Warm Water Diving?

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iangood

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I am a new diver in the Puget Sound area and have only done cold water dives. How different does it feel diving in warm water? Do you notice changes in your air consumption from not having to expend as much energy keeping warm? I use a 7mm farmer john wetsuit and at the end of dive 2 I there is little better than a heated shower/drink.

Apologies if this has been asked recently, I poked around using the search function but didn’t see anything.
 

brsnow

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My air consumption was almost double in cold water during cert classes and skills Compared to warm water. Shorts, rash guard and visibility further than you can see. Warm water is good.
 

Joneill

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I am a new diver in the Puget Sound area and have only done cold water dives. How different does it feel diving in warm water? Do you notice changes in your air consumption from not having to expend as much energy keeping warm? I use a 7mm farmer john wetsuit and at the end of dive 2 I there is little better than a heated shower/drink.

Apologies if this has been asked recently, I poked around using the search function but didn’t see anything.
It feels fantastic to me!!!

I’ve done training dives in a cold water quarry and hated the 7 mm wet suit ( felt like the Michelin Man), tons of extra weights and the the hood and gloves.

I MUCH prefer a 3mm shorty or full wetsuit in clear, warm water with colorful reefs and tons of life! The only downside is that, living in NJ, I have to travel to dive - but that is fine with me!
 

SlugMug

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How big of a water-temperature difference are you looking at? Puget Sound appears to be in Washington. It's temperature is cold according to my standards, but I guess could be warmer than wherever you dive.


If you aren't properly prepared for cold temperatures, you will use more air than in warm temperatures. One trick is you can layer wetsuits to be even warmer. For example, neoprene hooded-vest and shorts, under a 5mm or 7mm wetsuit. Thicker wetsuits or multiple layers tend to restrict movement, but significantly reduce how miserable you are.

I normally dive warm (Texas) waters, but the few times I'm unprepared for whatever temperature I'm diving in, my air consumption is noticeably increased. That increase can be very significant if I'm very cold and shivering.
 

Doc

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Before doing that first warm water dive, have somebody film a video of you in Puget Sound.

Now go sell all your rubber suits. You’ll still have the video to cherish, or maybe as a reminder and warning.

W.W.P.F. <*}}})))))><

Put second stage in your mouth, suck, fall off boat. Repeat.

Come to the dark side. We have warm water pretty fish.
 

Marie13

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Folks who dive local cold water likely keep their skills much fresher than the folks who dive warm water once or two a year.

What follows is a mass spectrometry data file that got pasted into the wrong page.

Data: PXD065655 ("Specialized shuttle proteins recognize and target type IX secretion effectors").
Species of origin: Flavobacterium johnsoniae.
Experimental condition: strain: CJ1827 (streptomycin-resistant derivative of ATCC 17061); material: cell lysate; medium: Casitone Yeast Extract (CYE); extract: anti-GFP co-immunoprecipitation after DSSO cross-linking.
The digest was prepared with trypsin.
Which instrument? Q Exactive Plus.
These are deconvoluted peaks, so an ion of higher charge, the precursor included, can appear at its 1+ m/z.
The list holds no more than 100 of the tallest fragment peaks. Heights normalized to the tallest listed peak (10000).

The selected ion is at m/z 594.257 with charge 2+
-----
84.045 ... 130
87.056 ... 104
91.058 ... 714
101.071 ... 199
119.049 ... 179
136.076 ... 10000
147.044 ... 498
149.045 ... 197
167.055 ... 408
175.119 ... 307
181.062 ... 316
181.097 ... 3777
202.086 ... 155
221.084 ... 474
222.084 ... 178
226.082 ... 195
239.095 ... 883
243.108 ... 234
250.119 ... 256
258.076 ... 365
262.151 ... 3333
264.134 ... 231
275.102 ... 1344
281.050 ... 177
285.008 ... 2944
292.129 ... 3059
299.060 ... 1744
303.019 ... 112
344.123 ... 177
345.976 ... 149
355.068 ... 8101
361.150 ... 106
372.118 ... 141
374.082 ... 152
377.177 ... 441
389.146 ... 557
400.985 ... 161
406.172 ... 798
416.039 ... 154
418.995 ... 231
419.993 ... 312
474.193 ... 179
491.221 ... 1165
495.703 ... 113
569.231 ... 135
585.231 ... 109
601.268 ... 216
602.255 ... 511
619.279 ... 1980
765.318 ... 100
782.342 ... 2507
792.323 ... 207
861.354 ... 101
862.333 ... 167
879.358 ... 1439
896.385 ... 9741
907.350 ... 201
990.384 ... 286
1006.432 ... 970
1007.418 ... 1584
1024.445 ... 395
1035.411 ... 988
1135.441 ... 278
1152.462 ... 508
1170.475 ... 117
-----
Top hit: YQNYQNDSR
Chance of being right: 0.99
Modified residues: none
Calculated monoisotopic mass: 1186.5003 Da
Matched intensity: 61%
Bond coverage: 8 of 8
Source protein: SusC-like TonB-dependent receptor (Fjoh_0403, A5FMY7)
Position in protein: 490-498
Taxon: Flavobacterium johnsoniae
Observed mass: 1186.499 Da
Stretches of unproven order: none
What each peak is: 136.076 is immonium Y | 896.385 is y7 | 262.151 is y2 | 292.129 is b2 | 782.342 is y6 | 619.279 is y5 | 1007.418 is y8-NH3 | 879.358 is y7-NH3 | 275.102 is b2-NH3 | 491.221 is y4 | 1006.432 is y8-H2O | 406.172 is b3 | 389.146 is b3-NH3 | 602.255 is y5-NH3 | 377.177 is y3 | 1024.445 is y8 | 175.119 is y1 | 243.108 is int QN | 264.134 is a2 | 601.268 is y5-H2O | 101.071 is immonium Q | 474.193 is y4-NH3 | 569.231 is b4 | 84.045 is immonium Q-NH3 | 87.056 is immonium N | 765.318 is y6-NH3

If you’re passionate about your diving, you want to dive a lot. That’s what local diving is about. Not a trip once or twice a year.

I dive local cold(er) fresh water in the Midwest year round. From April to October, I dive every week. Then it’s less frequent, but at least once a month. My idea of warm water is above the thermocline at a local lake or quarry - it was 65 yesterday at a lake up in WI down to 20ft. Or in a FL cave where it might be 70-72.

I dive dry. But in the warmer water, thinner undies with my drysuit make it getting on much easier.
 

Landau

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I definitely use less air in warm water (my AI computer lets me track this)

Switching drysuit and Undergarments to a 3mm, losing the hood and gloves and around 18 lbs of lead along with lighter smaller fins just makes ever thing easier.

Plus I don't tend to swim around as much - as on average I don't have to cover a much ground to see interesting things - though the really excellent sites on Northern Vancouver island can hold their own against any tropical site.
 

Joneill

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Folks who dive local cold water likely keep their skills much fresher than the folks who dive warm water once or two a year.

If you’re passionate about your diving, you want to dive a lot. That’s what local diving is about. Not a trip once or twice a year..
Lol… many warm water divers are quite passionate about their diving - we just dislike cold water diving and the extra hassles and discomfort that come with it!

I’m personally doing 4 warm water trips this year - Aruba (done), Fiji (2.5 week trip), Truk Lagoon (8 day Live-aboard) and Raja Ampat (11 day Live-aboard) - Is that enough to be passionate and keep my skills?
 

Marie13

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The average American diver isn’t going to have that much time off or be able to afford those kind of trips. FL, the Caribbean, or MX is more their budget.
 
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